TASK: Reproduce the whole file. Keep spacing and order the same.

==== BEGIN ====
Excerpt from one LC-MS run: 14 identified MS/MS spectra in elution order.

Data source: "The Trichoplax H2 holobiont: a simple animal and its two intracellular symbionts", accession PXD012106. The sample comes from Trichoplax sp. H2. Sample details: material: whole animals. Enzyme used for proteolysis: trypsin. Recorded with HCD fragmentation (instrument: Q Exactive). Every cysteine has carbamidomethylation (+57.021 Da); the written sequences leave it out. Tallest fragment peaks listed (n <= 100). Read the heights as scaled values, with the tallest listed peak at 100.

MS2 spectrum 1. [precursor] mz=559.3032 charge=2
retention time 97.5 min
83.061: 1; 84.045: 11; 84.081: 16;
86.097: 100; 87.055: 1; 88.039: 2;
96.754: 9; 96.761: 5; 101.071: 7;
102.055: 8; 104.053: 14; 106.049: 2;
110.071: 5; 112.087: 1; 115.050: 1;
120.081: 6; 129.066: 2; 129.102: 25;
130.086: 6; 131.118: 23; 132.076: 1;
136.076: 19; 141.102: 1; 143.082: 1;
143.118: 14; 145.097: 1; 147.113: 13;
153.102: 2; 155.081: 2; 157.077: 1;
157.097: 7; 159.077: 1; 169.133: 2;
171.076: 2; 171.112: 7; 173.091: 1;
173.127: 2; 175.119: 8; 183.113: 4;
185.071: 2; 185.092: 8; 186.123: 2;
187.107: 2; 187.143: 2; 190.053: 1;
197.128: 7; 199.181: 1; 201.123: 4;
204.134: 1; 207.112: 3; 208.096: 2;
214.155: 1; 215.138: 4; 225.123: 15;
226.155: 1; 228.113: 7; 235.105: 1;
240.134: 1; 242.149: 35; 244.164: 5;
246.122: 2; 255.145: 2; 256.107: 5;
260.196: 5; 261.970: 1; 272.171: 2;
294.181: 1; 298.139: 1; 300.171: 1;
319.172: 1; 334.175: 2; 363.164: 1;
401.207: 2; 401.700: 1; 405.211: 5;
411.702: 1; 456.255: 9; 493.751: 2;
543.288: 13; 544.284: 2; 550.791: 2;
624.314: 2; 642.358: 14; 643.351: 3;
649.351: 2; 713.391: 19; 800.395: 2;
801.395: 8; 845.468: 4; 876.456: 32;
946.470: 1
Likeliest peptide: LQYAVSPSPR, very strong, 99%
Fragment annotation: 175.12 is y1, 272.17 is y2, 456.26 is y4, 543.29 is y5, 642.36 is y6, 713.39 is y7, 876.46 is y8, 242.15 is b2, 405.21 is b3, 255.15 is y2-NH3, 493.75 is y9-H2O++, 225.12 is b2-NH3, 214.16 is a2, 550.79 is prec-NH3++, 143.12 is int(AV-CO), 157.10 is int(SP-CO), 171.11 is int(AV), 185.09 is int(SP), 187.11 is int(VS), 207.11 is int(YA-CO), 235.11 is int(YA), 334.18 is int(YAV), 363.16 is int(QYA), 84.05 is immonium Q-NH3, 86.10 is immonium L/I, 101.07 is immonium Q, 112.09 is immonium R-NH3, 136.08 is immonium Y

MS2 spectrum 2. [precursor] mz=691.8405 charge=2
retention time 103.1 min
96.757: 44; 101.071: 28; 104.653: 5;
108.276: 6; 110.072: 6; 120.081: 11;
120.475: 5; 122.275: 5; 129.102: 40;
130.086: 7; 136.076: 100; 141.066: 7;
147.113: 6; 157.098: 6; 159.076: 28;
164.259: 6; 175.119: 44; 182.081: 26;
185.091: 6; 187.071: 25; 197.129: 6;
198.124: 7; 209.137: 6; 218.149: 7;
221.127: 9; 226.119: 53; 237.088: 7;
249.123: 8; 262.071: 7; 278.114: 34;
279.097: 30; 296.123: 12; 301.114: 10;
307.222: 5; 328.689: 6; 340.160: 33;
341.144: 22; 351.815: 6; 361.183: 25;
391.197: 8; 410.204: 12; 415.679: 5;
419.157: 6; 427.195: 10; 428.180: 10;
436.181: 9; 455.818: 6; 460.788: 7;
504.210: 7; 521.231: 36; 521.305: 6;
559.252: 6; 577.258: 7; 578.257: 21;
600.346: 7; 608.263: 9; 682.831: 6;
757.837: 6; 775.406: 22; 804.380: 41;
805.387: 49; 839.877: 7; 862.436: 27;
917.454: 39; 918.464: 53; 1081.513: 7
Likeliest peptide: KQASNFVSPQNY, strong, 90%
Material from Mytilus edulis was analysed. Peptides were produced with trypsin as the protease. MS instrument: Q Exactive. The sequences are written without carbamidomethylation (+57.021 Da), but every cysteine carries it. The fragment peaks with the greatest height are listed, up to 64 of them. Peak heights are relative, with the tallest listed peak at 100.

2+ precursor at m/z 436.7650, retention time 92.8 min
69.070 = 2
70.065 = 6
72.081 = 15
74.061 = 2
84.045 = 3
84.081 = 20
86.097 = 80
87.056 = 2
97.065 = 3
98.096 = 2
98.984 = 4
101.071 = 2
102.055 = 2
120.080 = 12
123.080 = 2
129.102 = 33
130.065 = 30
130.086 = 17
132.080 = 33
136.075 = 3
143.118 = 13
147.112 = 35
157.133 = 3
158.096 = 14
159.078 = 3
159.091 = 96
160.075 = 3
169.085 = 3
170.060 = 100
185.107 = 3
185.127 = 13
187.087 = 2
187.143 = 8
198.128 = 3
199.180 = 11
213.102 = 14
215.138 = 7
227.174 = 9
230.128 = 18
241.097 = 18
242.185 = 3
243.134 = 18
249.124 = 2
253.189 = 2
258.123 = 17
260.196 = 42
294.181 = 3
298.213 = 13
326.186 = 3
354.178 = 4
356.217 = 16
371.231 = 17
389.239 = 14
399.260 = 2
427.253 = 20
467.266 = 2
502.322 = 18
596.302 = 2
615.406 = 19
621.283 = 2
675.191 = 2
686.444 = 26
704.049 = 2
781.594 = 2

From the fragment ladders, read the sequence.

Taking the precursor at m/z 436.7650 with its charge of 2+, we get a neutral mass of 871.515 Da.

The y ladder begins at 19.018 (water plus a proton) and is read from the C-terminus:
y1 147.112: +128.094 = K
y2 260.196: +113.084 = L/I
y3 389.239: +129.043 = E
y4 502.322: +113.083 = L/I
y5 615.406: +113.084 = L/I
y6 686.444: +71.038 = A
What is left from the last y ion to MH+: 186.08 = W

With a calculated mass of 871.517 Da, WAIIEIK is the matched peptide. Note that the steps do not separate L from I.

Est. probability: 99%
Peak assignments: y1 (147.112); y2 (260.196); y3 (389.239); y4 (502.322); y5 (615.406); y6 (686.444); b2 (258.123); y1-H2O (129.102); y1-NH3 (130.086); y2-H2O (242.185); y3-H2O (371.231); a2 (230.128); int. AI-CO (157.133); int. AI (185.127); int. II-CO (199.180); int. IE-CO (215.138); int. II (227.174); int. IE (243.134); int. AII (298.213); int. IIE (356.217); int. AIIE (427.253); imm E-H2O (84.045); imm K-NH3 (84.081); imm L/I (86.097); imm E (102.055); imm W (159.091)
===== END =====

Excerpt from one LC-MS run: 14 identified MS/MS spectra in elution order.

Data source: "The Trichoplax H2 holobiont: a simple animal and its two intracellular symbionts", accession PXD012106. The sample comes from Trichoplax sp. H2. Sample details: material: whole animals. Enzyme used for proteolysis: trypsin. Recorded with HCD fragmentation (instrument: Q Exactive). Every cysteine has carbamidomethylation (+57.021 Da); the written sequences leave it out. Tallest fragment peaks listed (n <= 100). Read the heights as scaled values, with the tallest listed peak at 100.

MS2 spectrum 1. [precursor] mz=559.3032 charge=2
retention time 97.5 min
83.061: 1; 84.045: 11; 84.081: 16;
86.097: 100; 87.055: 1; 88.039: 2;
96.754: 9; 96.761: 5; 101.071: 7;
102.055: 8; 104.053: 14; 106.049: 2;
110.071: 5; 112.087: 1; 115.050: 1;
120.081: 6; 129.066: 2; 129.102: 25;
130.086: 6; 131.118: 23; 132.076: 1;
136.076: 19; 141.102: 1; 143.082: 1;
143.118: 14; 145.097: 1; 147.113: 13;
153.102: 2; 155.081: 2; 157.077: 1;
157.097: 7; 159.077: 1; 169.133: 2;
171.076: 2; 171.112: 7; 173.091: 1;
173.127: 2; 175.119: 8; 183.113: 4;
185.071: 2; 185.092: 8; 186.123: 2;
187.107: 2; 187.143: 2; 190.053: 1;
197.128: 7; 199.181: 1; 201.123: 4;
204.134: 1; 207.112: 3; 208.096: 2;
214.155: 1; 215.138: 4; 225.123: 15;
226.155: 1; 228.113: 7; 235.105: 1;
240.134: 1; 242.149: 35; 244.164: 5;
246.122: 2; 255.145: 2; 256.107: 5;
260.196: 5; 261.970: 1; 272.171: 2;
294.181: 1; 298.139: 1; 300.171: 1;
319.172: 1; 334.175: 2; 363.164: 1;
401.207: 2; 401.700: 1; 405.211: 5;
411.702: 1; 456.255: 9; 493.751: 2;
543.288: 13; 544.284: 2; 550.791: 2;
624.314: 2; 642.358: 14; 643.351: 3;
649.351: 2; 713.391: 19; 800.395: 2;
801.395: 8; 845.468: 4; 876.456: 32;
946.470: 1
Likeliest peptide: LQYAVSPSPR, very strong, 99%
Fragment annotation: 175.12 is y1, 272.17 is y2, 456.26 is y4, 543.29 is y5, 642.36 is y6, 713.39 is y7, 876.46 is y8, 242.15 is b2, 405.21 is b3, 255.15 is y2-NH3, 493.75 is y9-H2O++, 225.12 is b2-NH3, 214.16 is a2, 550.79 is prec-NH3++, 143.12 is int(AV-CO), 157.10 is int(SP-CO), 171.11 is int(AV), 185.09 is int(SP), 187.11 is int(VS), 207.11 is int(YA-CO), 235.11 is int(YA), 334.18 is int(YAV), 363.16 is int(QYA), 84.05 is immonium Q-NH3, 86.10 is immonium L/I, 101.07 is immonium Q, 112.09 is immonium R-NH3, 136.08 is immonium Y

MS2 spectrum 2. [precursor] mz=691.8405 charge=2
retention time 103.1 min
96.757: 44; 101.071: 28; 104.653: 5;
108.276: 6; 110.072: 6; 120.081: 11;
120.475: 5; 122.275: 5; 129.102: 40;
130.086: 7; 136.076: 100; 141.066: 7;
147.113: 6; 157.098: 6; 159.076: 28;
164.259: 6; 175.119: 44; 182.081: 26;
185.091: 6; 187.071: 25; 197.129: 6;
198.124: 7; 209.137: 6; 218.149: 7;
221.127: 9; 226.119: 53; 237.088: 7;
249.123: 8; 262.071: 7; 278.114: 34;
279.097: 30; 296.123: 12; 301.114: 10;
307.222: 5; 328.689: 6; 340.160: 33;
341.144: 22; 351.815: 6; 361.183: 25;
391.197: 8; 410.204: 12; 415.679: 5;
419.157: 6; 427.195: 10; 428.180: 10;
436.181: 9; 455.818: 6; 460.788: 7;
504.210: 7; 521.231: 36; 521.305: 6;
559.252: 6; 577.258: 7; 578.257: 21;
600.346: 7; 608.263: 9; 682.831: 6;
757.837: 6; 775.406: 22; 804.380: 41;
805.387: 49; 839.877: 7; 862.436: 27;
917.454: 39; 918.464: 53; 1081.513: 7
Likeliest peptide: KQASNFVSPQNY, strong, 90%
Material from Mytilus edulis was analysed. Peptides were produced with trypsin as the protease. MS instrument: Q Exactive. The sequences are written without carbamidomethylation (+57.021 Da), but every cysteine carries it. The fragment peaks with the greatest height are listed, up to 64 of them. Peak heights are relative, with the tallest listed peak at 100.

2+ precursor at m/z 436.7650, retention time 92.8 min
69.070 = 2
70.065 = 6
72.081 = 15
74.061 = 2
84.045 = 3
84.081 = 20
86.097 = 80
87.056 = 2
97.065 = 3
98.096 = 2
98.984 = 4
101.071 = 2
102.055 = 2
120.080 = 12
123.080 = 2
129.102 = 33
130.065 = 30
130.086 = 17
132.080 = 33
136.075 = 3
143.118 = 13
147.112 = 35
157.133 = 3
158.096 = 14
159.078 = 3
159.091 = 96
160.075 = 3
169.085 = 3
170.060 = 100
185.107 = 3
185.127 = 13
187.087 = 2
187.143 = 8
198.128 = 3
199.180 = 11
213.102 = 14
215.138 = 7
227.174 = 9
230.128 = 18
241.097 = 18
242.185 = 3
243.134 = 18
249.124 = 2
253.189 = 2
258.123 = 17
260.196 = 42
294.181 = 3
298.213 = 13
326.186 = 3
354.178 = 4
356.217 = 16
371.231 = 17
389.239 = 14
399.260 = 2
427.253 = 20
467.266 = 2
502.322 = 18
596.302 = 2
615.406 = 19
621.283 = 2
675.191 = 2
686.444 = 26
704.049 = 2
781.594 = 2

From the fragment ladders, read the sequence.

Taking the precursor at m/z 436.7650 with its charge of 2+, we get a neutral mass of 871.515 Da.

The y ladder begins at 19.018 (water plus a proton) and is read from the C-terminus:
y1 147.112: +128.094 = K
y2 260.196: +113.084 = L/I
y3 389.239: +129.043 = E
y4 502.322: +113.083 = L/I
y5 615.406: +113.084 = L/I
y6 686.444: +71.038 = A
What is left from the last y ion to MH+: 186.08 = W

With a calculated mass of 871.517 Da, WAIIEIK is the matched peptide. Note that the steps do not separate L from I.

Est. probability: 99%
Peak assignments: y1 (147.112); y2 (260.196); y3 (389.239); y4 (502.322); y5 (615.406); y6 (686.444); b2 (258.123); y1-H2O (129.102); y1-NH3 (130.086); y2-H2O (242.185); y3-H2O (371.231); a2 (230.128); int. AI-CO (157.133); int. AI (185.127); int. II-CO (199.180); int. IE-CO (215.138); int. II (227.174); int. IE (243.134); int. AII (298.213); int. IIE (356.217); int. AIIE (427.253); imm E-H2O (84.045); imm K-NH3 (84.081); imm L/I (86.097); imm E (102.055); imm W (159.091)